224 – Risk taking in local government

By Colin Weatherby                                                                                               900 words



Lancing Farrell raised several important issues in providing advice to a colleague regarding risk management. How does a council balance the pressure not to take risks and fail, with the competing pressure (often from the same sources) to take risks and meet demands to create new value?  

Risk is an interesting concept and there are various definitions. I like to think of it simply as the uncertainties related to achieving your goals. It is about the hazards along the pathway as you make your way towards your destination.

Businesses that don’t take risks will fail. They become uncompetitive or customer satisfaction drops. Either way, they lose business to competitors taking risks to create value that customers want and will pay for. We can all think of the companies that have taken big risks in redefining a service or product to create a new market.

You are probably wondering what this might have to do with local government. Aren’t we just doing what we have always done?

Many councils are. Whether they should be, or whether they will be able to continue to do so, should be questioned. We now live in the ‘age of the customer’ – residents want personalisation, mobility, self-service, rapid response, and efficiency (efficiency for them, not the council). The variability introduced by customers must be quickly and effectively absorbed by the organisation. Complexity, by its very nature, creates risks.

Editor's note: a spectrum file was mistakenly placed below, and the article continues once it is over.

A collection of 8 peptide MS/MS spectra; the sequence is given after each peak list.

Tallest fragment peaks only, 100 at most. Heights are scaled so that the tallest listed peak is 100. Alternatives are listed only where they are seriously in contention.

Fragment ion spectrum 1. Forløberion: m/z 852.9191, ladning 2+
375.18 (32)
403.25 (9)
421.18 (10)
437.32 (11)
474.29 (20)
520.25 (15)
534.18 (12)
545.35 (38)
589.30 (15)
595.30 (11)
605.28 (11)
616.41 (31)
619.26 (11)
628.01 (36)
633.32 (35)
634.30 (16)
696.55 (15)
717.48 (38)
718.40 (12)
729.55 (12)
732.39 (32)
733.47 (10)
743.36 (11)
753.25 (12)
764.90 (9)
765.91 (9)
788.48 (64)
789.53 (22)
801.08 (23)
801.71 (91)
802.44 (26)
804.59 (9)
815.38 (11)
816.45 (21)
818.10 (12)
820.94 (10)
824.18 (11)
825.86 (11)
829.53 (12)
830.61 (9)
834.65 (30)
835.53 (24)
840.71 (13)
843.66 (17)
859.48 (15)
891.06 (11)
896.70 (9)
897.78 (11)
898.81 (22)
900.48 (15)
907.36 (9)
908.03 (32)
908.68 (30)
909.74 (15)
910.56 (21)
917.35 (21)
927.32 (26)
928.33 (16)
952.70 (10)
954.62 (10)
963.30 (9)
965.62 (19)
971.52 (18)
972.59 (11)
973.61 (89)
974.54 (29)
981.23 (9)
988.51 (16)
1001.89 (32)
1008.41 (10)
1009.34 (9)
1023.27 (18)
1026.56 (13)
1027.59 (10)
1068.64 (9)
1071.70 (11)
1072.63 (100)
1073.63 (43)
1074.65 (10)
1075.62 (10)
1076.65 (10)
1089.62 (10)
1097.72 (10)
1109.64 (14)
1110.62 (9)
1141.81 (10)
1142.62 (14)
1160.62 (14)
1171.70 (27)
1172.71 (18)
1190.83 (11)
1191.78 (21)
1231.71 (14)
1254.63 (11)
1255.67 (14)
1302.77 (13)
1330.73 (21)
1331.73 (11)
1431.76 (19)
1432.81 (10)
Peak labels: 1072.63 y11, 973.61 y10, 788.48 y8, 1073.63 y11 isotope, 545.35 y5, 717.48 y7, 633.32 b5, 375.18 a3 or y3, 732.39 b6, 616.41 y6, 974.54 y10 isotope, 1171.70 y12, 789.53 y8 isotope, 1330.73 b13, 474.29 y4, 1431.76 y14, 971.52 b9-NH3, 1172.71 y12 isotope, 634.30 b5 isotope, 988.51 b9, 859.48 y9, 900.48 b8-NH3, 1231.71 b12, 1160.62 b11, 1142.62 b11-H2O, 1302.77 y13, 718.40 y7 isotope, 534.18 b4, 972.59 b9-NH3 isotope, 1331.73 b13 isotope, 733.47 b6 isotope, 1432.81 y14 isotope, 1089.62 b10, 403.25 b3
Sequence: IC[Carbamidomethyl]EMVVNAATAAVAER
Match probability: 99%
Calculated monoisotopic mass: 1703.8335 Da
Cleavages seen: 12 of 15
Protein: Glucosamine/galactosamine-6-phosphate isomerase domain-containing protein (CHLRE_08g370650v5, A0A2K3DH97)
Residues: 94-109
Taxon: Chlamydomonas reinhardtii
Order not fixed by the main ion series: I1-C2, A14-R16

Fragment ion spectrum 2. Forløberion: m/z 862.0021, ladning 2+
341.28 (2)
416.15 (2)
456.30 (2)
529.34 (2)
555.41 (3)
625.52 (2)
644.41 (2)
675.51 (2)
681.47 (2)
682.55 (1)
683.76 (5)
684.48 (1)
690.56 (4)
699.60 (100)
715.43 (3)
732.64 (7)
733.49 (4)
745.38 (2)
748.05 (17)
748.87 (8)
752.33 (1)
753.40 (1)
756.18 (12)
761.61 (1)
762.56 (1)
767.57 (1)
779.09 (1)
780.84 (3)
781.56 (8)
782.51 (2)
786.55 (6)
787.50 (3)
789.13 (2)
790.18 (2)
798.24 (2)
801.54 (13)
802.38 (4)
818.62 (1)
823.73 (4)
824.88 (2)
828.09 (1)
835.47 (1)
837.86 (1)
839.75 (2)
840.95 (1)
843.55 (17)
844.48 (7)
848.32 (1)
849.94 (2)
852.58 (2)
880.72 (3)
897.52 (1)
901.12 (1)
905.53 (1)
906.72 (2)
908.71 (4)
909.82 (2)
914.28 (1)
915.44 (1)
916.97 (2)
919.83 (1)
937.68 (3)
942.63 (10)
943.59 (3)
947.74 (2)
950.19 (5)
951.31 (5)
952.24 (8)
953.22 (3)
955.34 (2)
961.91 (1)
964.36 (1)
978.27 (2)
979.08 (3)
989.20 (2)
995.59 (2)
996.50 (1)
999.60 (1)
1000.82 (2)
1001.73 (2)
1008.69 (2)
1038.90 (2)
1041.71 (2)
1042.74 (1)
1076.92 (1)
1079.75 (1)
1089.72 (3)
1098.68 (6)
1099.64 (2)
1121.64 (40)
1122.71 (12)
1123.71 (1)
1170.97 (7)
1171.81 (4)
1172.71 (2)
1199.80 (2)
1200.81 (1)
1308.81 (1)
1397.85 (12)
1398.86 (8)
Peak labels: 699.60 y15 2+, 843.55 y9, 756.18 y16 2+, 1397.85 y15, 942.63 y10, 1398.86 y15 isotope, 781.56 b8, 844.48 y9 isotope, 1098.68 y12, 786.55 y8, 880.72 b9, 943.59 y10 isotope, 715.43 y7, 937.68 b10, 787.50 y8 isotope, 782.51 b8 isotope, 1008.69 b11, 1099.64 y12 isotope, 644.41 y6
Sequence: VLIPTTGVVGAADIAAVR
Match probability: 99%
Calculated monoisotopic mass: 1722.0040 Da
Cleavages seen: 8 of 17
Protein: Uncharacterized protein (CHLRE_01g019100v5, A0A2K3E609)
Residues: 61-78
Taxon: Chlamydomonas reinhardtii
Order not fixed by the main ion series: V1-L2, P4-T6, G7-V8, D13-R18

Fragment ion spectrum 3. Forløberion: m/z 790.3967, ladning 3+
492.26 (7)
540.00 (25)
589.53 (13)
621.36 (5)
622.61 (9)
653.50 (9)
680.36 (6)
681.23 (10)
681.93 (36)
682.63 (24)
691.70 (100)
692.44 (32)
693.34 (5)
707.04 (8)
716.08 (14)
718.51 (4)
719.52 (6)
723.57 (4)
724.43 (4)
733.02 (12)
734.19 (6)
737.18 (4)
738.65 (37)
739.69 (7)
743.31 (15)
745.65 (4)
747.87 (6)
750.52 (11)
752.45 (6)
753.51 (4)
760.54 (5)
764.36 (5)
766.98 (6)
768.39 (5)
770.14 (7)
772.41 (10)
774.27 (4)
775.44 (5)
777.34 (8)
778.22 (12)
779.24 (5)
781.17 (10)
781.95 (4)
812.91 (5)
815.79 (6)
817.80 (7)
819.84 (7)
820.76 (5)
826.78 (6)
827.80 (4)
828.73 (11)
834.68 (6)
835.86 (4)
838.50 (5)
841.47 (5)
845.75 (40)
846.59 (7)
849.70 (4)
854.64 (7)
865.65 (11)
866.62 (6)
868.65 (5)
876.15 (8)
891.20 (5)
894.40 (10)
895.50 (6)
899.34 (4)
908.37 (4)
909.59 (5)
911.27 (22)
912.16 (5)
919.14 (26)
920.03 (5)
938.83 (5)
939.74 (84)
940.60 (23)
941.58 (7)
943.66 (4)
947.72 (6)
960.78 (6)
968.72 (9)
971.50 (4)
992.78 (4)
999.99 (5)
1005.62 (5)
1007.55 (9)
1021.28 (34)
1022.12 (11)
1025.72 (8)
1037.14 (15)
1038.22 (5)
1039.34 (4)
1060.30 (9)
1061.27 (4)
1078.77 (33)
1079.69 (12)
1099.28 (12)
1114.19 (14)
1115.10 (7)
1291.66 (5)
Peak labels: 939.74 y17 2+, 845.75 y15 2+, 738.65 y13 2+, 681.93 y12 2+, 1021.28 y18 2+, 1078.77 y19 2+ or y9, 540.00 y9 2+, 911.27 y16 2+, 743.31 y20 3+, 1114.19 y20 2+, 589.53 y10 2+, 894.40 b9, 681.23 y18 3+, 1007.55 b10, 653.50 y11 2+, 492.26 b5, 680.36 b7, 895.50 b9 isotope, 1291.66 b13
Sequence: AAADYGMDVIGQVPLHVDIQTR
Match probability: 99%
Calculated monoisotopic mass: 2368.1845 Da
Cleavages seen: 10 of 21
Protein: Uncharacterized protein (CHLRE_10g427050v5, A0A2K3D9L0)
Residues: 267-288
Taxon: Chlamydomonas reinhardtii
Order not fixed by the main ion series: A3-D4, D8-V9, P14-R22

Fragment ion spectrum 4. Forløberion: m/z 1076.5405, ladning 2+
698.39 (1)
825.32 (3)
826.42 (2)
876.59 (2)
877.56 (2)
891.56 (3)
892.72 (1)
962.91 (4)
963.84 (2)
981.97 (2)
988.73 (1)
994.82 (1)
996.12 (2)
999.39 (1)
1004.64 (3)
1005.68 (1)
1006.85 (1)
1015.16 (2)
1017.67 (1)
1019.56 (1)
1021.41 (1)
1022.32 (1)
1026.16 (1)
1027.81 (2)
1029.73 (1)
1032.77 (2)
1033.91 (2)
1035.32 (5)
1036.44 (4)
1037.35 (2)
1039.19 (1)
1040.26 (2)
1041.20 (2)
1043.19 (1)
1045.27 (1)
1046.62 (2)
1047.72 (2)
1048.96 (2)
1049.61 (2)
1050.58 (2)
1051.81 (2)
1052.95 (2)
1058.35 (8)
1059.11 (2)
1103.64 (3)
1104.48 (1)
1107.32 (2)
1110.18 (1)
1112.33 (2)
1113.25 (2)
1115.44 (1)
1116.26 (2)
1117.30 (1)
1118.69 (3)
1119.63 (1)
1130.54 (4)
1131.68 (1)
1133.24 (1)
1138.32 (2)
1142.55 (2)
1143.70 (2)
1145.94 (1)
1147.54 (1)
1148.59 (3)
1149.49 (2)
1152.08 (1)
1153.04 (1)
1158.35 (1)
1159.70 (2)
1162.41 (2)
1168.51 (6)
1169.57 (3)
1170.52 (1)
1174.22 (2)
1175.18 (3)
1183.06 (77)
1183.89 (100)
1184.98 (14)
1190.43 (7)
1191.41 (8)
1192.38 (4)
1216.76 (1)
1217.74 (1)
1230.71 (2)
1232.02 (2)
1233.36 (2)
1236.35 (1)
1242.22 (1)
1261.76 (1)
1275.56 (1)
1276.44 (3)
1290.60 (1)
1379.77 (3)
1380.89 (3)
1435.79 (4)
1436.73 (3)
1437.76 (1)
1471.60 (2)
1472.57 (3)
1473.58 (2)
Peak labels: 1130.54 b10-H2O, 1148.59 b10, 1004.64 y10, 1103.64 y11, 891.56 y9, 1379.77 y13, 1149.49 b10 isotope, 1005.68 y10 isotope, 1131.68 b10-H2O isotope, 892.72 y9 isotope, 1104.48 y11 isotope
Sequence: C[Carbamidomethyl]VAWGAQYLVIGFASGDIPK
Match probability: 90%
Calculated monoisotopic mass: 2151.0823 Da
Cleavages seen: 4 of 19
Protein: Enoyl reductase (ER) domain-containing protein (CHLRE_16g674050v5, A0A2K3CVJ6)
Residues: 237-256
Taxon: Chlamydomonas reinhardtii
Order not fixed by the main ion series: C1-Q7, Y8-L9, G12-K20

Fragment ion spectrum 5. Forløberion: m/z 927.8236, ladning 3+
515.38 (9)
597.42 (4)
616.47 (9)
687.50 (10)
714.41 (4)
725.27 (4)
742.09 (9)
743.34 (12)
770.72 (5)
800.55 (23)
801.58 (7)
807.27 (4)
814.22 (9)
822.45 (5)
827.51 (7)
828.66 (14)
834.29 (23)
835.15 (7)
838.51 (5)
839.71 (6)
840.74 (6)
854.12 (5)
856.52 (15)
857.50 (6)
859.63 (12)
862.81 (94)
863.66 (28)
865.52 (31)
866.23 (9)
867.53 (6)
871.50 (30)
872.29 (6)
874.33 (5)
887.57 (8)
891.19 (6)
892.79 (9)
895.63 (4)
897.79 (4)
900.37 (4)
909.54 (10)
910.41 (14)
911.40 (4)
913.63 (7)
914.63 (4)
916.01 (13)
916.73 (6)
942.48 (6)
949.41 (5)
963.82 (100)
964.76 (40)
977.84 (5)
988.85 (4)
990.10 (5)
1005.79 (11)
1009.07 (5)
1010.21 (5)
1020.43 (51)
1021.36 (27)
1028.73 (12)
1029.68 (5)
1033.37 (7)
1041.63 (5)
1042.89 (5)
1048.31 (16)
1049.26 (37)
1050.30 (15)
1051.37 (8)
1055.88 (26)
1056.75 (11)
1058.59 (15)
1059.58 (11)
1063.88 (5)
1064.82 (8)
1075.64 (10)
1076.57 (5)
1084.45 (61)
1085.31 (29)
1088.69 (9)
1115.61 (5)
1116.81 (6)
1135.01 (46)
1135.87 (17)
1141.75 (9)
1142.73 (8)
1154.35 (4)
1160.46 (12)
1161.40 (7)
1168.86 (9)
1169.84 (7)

In conjunction with mandated limits on prices (the rate cap) and growing numbers of customers (as Lancing points out, Melbourne is growing rapidly), the rising expectations of residents means that councils must do things differently. Different usually involves risk taking.

I recently attended a training session on developing an organisational risk appetite. It showed me how councils could identify hazards and manage risks differently, yet still satisfy the pressure to stop things going wrong while meeting the demand to create new value. It needs a re-think and a more sophisticated approach to risk and compliance. Continue reading


223 – Risk management in local government

By Lancing Farrell                                                                                                  730 words

risk taking


Is there a delegation for taking risks at your council? Does your council have a risk appetite? Are the strategic risks that have been identified appropriate? Are the operational risks relevant? Does the audit program decrease or increase risk?

These are questions that a colleague raised with me recently when trying to understand the way risks were managed at their council. I suggested they look at their risk management framework – how is risk assessed in terms of likelihood and consequence. This should explain the inherent risk, current risk rating, the target risk and rate the effectiveness of controls. It can make interesting reading.

Next, I suggested they look for their organisations lists of key risks – strategic and operational. These are usually in the risk register. This isn’t always easy to find. Someone in the risk department will have it. Most councils will have up to 8-12 strategic risks. There will be many more operational risks.

Councils are very risk aware. Some people describe it as risk aversion. I think this is driven by the multiple accountabilities that councils live with – the Minister for Local Government, the Ombudsman, the courts, the media and the community. Sometimes it is hard to know who is going to take issue with what you have done. Continue reading

118 – Improving service operations. Why it doesn’t happen in local government.